The color red ribbon is symbol of heart disease awareness, and February is American Heart Month dedicated to raising awareness about cardiovascular disease.
Quick Facts: Symptoms of Heart Attack and Stroke
Often, there are no symptoms of the underlying disease of the blood vessels. A heart attack or stroke may be the first warning of underlying disease.
Symptoms of a heart attack include:
- Pain or discomfort in the center of the chest
- Pain or discomfort in the arms, the left shoulder, elbows, jaw, or back
- Women are more likely to have shortness of breath, nausea, vomiting, and back or jaw pain
- The person may experience difficulty in breathing or shortness of breath; feeling sick or vomiting; feeling light-headed or faint; breaking into a cold sweat; and becoming pale
Common symptoms of a stroke
- Sudden weakness of the face, arm, or leg, most often on one side of the body.
Other symptoms include sudden onset of:
- Fainting or unconsciousness
- Difficulty seeing with one or both eyes
- Severe headache with no known cause
- Confusion, difficulty speaking or understanding speech
- Difficulty walking, dizziness, loss of balance or coordination
- Numbness of the face, arm, or leg, especially on one side of the body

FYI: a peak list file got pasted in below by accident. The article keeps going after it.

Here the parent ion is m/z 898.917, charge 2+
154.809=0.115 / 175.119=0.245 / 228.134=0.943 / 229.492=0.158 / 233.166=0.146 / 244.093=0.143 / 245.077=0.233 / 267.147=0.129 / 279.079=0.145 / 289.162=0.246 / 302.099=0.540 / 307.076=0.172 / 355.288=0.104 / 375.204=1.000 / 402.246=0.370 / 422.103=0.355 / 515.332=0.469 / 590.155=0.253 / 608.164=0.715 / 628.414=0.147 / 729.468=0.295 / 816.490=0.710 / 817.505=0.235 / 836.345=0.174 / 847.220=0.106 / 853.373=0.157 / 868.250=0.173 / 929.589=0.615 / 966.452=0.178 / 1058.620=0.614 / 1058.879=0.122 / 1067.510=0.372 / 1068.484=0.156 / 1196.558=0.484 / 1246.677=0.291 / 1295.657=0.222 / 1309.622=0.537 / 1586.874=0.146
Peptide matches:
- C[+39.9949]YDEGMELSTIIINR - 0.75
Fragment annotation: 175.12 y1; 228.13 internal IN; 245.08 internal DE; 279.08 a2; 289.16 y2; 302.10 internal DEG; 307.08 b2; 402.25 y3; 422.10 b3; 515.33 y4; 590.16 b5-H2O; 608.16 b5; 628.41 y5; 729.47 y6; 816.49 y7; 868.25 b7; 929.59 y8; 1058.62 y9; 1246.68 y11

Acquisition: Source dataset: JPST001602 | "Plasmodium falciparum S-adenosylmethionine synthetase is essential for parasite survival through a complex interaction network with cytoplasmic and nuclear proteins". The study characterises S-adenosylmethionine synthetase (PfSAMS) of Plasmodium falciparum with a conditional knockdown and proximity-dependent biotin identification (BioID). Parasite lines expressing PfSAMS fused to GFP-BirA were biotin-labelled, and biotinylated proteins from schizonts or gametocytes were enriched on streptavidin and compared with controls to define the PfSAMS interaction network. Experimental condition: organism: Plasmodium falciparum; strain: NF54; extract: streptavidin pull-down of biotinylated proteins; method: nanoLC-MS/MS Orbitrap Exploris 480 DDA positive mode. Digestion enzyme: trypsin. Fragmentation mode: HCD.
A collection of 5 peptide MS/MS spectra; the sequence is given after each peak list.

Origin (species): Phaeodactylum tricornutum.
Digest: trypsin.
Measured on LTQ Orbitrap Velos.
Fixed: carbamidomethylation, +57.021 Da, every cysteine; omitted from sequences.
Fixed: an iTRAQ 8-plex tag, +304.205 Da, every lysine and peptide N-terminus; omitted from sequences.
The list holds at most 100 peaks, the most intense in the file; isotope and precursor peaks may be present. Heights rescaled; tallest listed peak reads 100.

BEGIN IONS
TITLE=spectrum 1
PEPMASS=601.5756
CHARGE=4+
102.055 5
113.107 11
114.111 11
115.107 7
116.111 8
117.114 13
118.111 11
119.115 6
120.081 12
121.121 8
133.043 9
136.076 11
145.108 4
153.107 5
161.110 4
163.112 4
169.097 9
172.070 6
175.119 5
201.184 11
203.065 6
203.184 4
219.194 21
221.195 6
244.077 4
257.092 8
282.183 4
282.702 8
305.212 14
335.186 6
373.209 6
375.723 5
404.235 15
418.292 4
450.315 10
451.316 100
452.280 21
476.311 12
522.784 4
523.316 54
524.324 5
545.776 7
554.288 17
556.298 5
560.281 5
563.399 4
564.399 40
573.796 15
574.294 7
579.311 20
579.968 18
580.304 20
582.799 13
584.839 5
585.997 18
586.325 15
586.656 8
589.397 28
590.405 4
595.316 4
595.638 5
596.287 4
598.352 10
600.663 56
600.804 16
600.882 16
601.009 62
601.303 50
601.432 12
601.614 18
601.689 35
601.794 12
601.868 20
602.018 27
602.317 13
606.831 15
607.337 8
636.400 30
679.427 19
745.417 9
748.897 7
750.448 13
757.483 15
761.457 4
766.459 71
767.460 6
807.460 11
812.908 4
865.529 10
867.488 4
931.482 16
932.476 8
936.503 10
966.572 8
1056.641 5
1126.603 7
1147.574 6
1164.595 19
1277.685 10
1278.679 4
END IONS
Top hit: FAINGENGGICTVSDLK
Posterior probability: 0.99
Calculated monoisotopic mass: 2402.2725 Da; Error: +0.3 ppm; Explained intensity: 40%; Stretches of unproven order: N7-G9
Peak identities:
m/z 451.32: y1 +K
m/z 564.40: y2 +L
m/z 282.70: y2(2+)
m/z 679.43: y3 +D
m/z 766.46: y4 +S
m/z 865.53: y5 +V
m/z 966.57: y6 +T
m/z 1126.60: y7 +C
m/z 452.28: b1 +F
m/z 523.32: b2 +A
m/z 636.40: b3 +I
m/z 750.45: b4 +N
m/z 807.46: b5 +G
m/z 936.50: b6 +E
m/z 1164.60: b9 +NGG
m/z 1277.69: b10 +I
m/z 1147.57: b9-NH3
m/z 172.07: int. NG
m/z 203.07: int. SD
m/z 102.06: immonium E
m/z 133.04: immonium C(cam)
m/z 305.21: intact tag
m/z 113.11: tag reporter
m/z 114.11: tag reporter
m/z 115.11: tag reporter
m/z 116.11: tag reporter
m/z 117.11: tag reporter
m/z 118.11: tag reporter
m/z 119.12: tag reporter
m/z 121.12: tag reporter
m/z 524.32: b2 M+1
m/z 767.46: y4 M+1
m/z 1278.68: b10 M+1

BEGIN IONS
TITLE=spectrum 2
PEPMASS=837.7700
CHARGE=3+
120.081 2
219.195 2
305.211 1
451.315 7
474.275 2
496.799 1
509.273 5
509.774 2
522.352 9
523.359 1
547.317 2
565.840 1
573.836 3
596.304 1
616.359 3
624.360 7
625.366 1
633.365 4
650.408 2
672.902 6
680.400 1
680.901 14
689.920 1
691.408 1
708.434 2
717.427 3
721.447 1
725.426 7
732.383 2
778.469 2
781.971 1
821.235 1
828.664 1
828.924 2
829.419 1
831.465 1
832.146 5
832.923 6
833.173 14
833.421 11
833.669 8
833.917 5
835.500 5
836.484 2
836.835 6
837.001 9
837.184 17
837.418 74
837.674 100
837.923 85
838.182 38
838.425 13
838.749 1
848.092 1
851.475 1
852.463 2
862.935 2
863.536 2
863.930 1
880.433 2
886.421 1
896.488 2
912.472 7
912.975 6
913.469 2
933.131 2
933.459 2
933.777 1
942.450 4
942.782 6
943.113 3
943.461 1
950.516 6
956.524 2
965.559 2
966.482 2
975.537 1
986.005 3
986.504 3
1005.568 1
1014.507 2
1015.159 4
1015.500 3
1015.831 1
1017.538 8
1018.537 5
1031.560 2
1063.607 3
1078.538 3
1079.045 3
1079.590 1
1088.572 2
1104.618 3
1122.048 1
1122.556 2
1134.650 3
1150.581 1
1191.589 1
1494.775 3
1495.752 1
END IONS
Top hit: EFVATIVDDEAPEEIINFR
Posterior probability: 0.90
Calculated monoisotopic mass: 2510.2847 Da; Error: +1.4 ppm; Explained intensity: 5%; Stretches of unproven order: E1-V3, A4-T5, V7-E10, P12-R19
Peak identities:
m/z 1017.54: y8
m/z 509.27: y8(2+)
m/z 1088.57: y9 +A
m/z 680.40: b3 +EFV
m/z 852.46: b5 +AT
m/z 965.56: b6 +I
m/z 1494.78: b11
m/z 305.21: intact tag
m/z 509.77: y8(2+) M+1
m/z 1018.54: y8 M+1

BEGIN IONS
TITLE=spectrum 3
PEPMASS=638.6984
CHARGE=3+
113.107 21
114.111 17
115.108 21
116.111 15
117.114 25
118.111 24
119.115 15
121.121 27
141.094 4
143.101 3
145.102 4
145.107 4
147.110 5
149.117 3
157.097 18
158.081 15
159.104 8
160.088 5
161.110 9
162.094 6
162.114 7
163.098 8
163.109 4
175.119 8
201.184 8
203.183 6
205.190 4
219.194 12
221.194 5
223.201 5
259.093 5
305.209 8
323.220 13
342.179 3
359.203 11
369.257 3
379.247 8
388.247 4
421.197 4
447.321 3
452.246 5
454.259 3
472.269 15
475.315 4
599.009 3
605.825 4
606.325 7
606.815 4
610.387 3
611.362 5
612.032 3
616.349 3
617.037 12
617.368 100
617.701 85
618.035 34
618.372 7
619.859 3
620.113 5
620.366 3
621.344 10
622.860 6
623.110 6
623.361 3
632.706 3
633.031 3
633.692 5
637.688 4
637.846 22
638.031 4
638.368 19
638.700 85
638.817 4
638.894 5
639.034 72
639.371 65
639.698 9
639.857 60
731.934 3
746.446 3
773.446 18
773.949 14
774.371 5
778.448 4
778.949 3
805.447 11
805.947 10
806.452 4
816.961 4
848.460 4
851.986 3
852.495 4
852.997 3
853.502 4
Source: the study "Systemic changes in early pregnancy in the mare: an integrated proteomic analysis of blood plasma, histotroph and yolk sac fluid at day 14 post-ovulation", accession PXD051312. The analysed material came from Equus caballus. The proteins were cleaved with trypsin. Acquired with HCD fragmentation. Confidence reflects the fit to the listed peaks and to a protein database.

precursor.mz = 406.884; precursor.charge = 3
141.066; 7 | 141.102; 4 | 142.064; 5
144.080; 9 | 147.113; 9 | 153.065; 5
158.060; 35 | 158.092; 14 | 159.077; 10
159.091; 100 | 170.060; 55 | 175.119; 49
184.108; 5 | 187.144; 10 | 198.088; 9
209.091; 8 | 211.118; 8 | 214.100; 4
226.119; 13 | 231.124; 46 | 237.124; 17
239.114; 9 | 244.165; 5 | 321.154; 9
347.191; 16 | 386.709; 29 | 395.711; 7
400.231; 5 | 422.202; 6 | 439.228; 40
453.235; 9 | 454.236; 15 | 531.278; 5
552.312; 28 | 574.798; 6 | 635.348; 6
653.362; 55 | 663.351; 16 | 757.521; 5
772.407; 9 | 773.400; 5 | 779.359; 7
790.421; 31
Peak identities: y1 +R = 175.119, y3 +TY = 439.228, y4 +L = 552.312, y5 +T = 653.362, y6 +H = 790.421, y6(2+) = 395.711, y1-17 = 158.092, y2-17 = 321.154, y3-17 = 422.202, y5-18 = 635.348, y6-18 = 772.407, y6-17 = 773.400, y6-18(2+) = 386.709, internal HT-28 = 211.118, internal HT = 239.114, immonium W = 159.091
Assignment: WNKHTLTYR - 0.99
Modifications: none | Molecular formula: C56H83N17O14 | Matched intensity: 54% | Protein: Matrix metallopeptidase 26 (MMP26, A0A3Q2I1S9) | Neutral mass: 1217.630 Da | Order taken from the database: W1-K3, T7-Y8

Symptoms of rheumatic heart disease include:
- Shortness of breath
- Irregular heart beat
- Chest pain and fainting
Symptoms of rheumatic fever include:
- Pain and swelling of the joints
- Stomach cramps and vomiting
Statistics: Cardiovascular Disease
- Over three quarters of CVD deaths take place in low and middle income countries.
- CVDs are the number 1 cause of death globally: more people die annually from CVDs than from any other cause.
- Out of the 16 million deaths under the age of 70 due to noncommunicable diseases, 82% are in low and middle income countries and 37% are caused by CVDs.
- An estimated 17.5 million people died from CVDs in 2012, representing 31% of all global deaths. Of these deaths, an estimated 7.4 million were due to coronary heart disease and 6.7 million were due to stroke.
Latest Cardiovascular Health Publications
- Drinking Beer May Be Good For Heart Health
While drinking wine in moderation can be good for your health, new research indicates drinking beer may also have health benefits.
- Heart Attack Patients Becoming Younger and More Obese
Patients suffering severe heart attacks have become younger, more obese and more likely to have preventable risk factors such as smoking, high blood pressure, diabetes and chronic obstructive pulmonary disease.
- Frequent Sauna Use Study Shows Less Cardiovascular Events and All-cause Mortality
New study suggests men who engaged in frequent sauna use had reduced risks of fatal cardiovascular events and all-cause mortality.
- Aortic Aneurysms: Types, Causes, and Treatment
An aortic aneurysm is serious because depending on its size, it might rupture and cause life-threatening internal bleeding.
- Need for New Approaches to High Blood Pressure Treatment
Wake Forest Baptist Medical Center research shows need for new approaches to treatment of hypertension or high blood pressure.
Full List of Cardiovascular Health Documents (57 Items)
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